You can ride over land but here you’ll have to walk over water. See where I mean and see some neat work that Trout Unlimited has done.

6) Circleville Park

Don’t have a backyard, but want to grow your own veggies? See if you can find a great place near this park to set up crop.

7) PSU Arboretum

You’ll have to dismount your bike while you explore these lovely gardens. You might even lose track of time. Don’t worry though, you can take a picture near something that’ll help you find it again.

8) Park Ave/McKee Street Crossing

This intersection is passed by many riding into town from Overlook Heights. And soon enough, the Park Ave crossing will be improved to make it easier for cyclists and pedestrians to cross. While you’re near there, see if you can find an easy place to do some bike repairs at the Stuckeman Family Building.

9) Bernel Park

Have you been to this newest of Centre Region parks? Let your imagination take flight here. Any fun photos riding around welcomed.

10) Fairbrook Park

This park is worth the drive (or ride if you want to enjoy the extra width of Whitehall Road!). If you ride to the top of the park, you might need a break. See if you can find a seat with a mountain view.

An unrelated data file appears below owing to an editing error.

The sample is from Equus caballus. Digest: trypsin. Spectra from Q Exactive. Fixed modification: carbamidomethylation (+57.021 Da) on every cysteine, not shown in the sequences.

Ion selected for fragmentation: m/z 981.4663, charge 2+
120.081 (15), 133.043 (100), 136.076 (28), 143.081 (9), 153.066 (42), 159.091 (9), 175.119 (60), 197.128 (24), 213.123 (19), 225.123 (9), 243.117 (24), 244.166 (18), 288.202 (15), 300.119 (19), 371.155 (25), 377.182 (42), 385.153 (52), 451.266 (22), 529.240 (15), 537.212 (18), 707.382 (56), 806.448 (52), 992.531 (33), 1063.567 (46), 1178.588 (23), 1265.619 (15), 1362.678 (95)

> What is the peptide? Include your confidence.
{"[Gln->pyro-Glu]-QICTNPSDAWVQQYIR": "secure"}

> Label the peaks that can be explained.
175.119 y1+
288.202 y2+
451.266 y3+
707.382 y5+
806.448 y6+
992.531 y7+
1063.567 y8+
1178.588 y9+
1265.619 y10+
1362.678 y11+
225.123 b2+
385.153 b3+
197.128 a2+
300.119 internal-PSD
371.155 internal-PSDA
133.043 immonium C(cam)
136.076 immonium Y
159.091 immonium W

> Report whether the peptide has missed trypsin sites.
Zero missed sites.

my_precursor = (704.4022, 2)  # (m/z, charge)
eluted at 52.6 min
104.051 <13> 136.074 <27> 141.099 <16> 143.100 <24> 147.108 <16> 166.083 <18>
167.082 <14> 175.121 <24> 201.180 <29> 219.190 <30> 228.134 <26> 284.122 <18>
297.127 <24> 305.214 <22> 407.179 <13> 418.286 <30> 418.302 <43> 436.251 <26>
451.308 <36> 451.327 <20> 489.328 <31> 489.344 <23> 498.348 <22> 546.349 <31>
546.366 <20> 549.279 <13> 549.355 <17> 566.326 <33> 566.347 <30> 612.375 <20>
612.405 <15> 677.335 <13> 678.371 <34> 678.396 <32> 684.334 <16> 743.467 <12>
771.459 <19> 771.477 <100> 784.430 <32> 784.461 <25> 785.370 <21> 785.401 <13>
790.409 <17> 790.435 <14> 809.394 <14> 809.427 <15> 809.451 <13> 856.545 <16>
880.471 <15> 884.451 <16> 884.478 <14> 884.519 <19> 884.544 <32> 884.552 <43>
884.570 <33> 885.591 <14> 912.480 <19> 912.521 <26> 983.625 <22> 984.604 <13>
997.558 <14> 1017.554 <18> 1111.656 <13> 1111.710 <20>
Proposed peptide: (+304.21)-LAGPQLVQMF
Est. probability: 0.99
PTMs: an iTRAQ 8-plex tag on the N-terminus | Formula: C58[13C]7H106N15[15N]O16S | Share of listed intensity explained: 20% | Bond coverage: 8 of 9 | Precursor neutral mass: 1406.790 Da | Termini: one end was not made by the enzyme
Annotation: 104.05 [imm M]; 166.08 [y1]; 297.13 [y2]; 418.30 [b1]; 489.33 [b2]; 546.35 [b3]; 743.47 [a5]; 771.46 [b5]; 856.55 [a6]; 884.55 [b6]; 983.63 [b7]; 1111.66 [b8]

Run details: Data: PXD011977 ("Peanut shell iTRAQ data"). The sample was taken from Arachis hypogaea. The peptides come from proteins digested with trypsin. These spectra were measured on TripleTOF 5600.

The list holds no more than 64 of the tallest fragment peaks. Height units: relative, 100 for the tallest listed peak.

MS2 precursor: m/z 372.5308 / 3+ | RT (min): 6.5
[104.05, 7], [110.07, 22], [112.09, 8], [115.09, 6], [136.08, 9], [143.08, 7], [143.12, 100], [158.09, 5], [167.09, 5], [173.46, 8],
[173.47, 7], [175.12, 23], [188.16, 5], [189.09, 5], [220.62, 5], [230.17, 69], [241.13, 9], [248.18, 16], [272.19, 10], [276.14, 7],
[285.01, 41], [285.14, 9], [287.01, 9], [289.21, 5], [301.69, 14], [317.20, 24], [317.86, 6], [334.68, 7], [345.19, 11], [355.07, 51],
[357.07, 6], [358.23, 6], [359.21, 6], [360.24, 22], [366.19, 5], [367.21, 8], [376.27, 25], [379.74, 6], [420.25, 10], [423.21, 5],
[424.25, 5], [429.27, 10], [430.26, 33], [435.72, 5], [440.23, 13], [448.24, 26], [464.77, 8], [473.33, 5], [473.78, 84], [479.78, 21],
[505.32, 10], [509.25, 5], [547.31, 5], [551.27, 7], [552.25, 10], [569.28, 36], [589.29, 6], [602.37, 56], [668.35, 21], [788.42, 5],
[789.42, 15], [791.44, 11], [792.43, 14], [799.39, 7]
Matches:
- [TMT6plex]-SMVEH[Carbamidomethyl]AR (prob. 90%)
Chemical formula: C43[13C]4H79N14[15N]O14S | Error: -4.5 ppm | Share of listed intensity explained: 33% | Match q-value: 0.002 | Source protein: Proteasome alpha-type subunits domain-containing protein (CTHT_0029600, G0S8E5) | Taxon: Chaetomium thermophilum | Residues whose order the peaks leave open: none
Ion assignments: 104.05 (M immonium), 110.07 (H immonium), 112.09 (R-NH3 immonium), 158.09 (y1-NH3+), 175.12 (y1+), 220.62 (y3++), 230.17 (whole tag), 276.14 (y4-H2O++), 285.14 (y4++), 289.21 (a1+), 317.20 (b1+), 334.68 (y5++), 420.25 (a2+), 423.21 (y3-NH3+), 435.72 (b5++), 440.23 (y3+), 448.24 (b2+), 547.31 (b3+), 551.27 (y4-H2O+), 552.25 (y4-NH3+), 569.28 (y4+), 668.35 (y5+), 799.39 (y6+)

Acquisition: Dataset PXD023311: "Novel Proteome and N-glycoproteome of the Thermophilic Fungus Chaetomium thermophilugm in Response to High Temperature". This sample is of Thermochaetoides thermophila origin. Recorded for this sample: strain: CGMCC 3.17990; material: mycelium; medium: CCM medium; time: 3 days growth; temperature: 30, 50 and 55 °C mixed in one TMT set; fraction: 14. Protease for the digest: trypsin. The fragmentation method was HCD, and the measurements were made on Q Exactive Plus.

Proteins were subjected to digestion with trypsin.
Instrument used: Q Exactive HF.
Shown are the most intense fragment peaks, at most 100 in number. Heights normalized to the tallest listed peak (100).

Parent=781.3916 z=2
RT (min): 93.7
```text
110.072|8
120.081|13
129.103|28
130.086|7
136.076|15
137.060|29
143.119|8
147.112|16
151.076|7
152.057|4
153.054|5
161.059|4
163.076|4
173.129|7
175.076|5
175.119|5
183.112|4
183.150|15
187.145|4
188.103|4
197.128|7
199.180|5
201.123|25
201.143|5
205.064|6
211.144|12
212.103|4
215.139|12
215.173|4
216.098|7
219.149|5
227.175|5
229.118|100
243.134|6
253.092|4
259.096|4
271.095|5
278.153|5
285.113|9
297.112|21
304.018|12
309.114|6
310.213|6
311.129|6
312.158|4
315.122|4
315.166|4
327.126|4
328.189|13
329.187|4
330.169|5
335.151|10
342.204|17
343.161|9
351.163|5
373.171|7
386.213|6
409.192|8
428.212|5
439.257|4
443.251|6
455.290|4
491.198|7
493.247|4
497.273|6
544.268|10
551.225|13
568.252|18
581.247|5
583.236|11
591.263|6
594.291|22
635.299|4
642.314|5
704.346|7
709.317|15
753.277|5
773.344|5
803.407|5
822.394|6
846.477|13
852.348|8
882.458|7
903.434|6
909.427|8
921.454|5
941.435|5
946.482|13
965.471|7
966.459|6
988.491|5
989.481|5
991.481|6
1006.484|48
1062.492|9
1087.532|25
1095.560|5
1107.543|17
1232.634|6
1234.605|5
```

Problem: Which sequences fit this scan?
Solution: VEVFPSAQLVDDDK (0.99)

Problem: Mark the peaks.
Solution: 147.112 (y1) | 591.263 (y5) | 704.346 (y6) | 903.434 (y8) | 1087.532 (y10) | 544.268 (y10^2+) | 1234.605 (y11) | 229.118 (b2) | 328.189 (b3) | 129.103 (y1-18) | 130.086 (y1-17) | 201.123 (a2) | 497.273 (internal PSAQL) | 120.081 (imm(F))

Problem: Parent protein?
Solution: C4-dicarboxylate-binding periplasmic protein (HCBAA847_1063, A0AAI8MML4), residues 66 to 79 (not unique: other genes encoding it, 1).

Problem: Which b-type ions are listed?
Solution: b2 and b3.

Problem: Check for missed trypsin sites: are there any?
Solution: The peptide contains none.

11) Military Museum

This popular place to walk and ride is at the end of the South Atherton Street bike path. Not far from here are the headwaters of Spring Creek. Find a place to cross the water; a way that you woodn’t want to ride.

12) Blue Spring Park

In the winter this park hosts an ice skating rink. Find where the water flows when its not so cold out.

13) Millbrook Marsh

Millbrook Marsh wouldn’t be such a great place to visit if not for the hardworking coordinators and volunteers there. Take a picture with one of them and thank them for their dedication.

14) State Collee Borough building

How do you get a leaf inside a lightbulb? Park your bikes and head to the third floor to see if you can find this symbol. While you’re up there, say “Hello” to our bike riding Mayor! Pictures with either work.

15) Rock Hill Schoolhouse